The use of visuals to represent
data isn’t a new idea. It’s been around since the dawn of human civilization.
Hieroglyphics from ancient Egypt could even be considered the world’s first
infographics! In a more modern context, the English engineer Harry Beck could perhaps be
credited with first introducing data visualization to the public when he
created the London Underground Tube map in 1931. Since then, the use of charts,
graphics and other data visualizations has entered the mainstream – but has now
become almost ubiquitous when it comes to consuming data thanks to the rise of
social media platforms. Modern methods of data visualization come in a multitude of
forms, from mindmaps and heatmaps to infographics and interactive timelines.
Choosing the right format is often the key to achieving the twin aims of
communication and data analysis.

According to Neil
Fleming’s popular theory of learning styles
, people are divided into “aural”,
“visual” and “kinesthetic” learners. The vast majority of people (between
60-65%) learn better through visuals, using visual sensors to process
information cognitively.  More
specifically, though, everyone learns
visually because we take in the most information through our eyes, and at a faster
rate, too. The evidence of the effectiveness of graphics or visualization over
more traditional communication is everywhere. Studies show that presentations
with visual aids are 43% more
that unaided ones. Graphic
warning labels
on tobacco products worldwide have been shown to be more
effective deterrents than typical written warnings. A
recent study
has shown that graphic novels may be more effective than
textbooks as teaching aids. Meanwhile, attention
spans have dropped
from 12 minutes to just 5 minutes over the past decade,
meaning that attractive imagery will always be preferable to text for conveying
information to the modern generation.

And I am almost certain you
would find this post more interesting if I summarized everything with a handy

However, graphics for the sake
of graphics actually miss the point. In today’s social media driven world, it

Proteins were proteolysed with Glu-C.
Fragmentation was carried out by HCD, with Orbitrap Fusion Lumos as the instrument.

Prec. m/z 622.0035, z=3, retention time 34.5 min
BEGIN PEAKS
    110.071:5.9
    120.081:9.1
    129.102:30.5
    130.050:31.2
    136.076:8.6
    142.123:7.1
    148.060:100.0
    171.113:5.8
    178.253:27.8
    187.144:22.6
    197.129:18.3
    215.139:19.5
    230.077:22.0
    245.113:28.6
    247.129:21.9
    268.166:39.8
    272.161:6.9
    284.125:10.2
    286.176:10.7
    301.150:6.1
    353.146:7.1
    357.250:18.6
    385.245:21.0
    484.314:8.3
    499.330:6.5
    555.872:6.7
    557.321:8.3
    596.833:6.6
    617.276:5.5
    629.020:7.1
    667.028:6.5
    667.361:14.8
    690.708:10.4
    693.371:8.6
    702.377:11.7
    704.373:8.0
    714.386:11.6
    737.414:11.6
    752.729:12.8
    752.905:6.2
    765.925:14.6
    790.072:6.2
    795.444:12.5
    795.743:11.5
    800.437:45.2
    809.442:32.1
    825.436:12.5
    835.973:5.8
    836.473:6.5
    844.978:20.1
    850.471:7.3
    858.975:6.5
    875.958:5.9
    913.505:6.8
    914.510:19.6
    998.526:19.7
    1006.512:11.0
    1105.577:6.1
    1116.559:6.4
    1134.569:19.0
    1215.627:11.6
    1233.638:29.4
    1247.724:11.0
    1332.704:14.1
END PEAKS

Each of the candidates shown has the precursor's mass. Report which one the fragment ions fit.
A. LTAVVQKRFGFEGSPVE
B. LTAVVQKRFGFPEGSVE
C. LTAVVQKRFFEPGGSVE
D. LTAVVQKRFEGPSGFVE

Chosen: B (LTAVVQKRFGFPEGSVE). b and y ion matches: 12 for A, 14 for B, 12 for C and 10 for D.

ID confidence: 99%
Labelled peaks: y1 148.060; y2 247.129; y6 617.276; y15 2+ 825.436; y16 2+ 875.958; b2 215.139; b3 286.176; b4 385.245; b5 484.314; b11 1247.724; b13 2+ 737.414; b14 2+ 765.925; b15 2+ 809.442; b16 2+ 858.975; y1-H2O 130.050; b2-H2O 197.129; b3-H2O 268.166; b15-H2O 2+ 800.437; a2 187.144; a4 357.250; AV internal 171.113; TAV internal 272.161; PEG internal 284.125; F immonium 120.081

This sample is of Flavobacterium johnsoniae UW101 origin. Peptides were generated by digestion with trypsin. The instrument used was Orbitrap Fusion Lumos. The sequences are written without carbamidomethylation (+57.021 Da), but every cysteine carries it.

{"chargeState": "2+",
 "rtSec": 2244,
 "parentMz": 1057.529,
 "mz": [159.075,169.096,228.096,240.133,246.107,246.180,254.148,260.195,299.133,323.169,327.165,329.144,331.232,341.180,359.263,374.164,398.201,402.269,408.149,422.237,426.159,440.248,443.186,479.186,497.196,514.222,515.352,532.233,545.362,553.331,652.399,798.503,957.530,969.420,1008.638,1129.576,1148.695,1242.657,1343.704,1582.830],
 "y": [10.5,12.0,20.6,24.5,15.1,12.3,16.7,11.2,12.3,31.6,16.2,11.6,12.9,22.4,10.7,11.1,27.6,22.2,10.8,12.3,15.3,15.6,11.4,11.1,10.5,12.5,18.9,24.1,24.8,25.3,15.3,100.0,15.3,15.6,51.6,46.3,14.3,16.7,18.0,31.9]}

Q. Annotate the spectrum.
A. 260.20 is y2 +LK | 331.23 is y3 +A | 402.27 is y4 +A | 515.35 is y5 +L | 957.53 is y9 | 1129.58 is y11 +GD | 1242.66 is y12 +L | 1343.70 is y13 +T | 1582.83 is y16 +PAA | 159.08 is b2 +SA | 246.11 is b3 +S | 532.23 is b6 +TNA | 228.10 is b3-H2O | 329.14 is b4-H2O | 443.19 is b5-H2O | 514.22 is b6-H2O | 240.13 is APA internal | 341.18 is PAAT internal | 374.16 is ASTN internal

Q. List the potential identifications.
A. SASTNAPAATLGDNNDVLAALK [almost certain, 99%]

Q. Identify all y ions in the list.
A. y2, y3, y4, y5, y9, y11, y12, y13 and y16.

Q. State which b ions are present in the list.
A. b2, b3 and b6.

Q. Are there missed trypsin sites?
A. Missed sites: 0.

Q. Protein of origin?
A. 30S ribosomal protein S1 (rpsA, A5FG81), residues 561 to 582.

is trendy to use tools like infographics as a substitute for advertising or to
generate clicks or shares rather than the intended purpose of packaging and
conveying information more efficiently. Since images can be easily shared with
thousands of customers or followers instantly via platforms like Twitter,
Facebook, Pinterest or Instagram, there
is a school of thought that suggests
the quality of the average infographic
has dropped substantially. More specifically, a poorly designed graphic or
chart is virtually useless – you could have hundreds of people staring at it
but not gleaning any useful information. So how can we ascertain our
visualizations are actually achieving the ultimate goal – improving and
simplifying the consumption of data and communicating effectively?


As somebody who believes
visualization, when used correctly, can be a powerful tool for communication, I
can think of a few guidelines:


l   Does the visualization capture the attention? Can some key information be absorbed instantly?

l   Define the question that has to be answered. Is there any point representing the data visually? Is the data relevant and useful, and will it help drive action if it is represented visually?

l   Are you using numbers and charts effectively? Numbers are key to comprehension. But too many will defeat the purpose

l   Can you tell a story which helps derive actionable conclusions?

l   Can you make the graphic interactive? Although this will increase the design time, it will add another layer of interaction with readers

l   Are you using the graphic to drive home an agenda? Are you misrepresenting data, or only presenting a version of the truth? If so, although it may be an effective way to spread your message, you probably aren’t contributing to the overall quality of data visualization

l   Be unique! Clever visualizations can help catch the eye and also help users recall information


We have certainly reached a point where data visualization is now indispensable across various fields – from advertising and marketing, to media and research. Now that users are being bombarded with graphics across platforms and devices, the real winners will be those companies or individuals that can leverage quality data visualization to actually drive actions and understanding.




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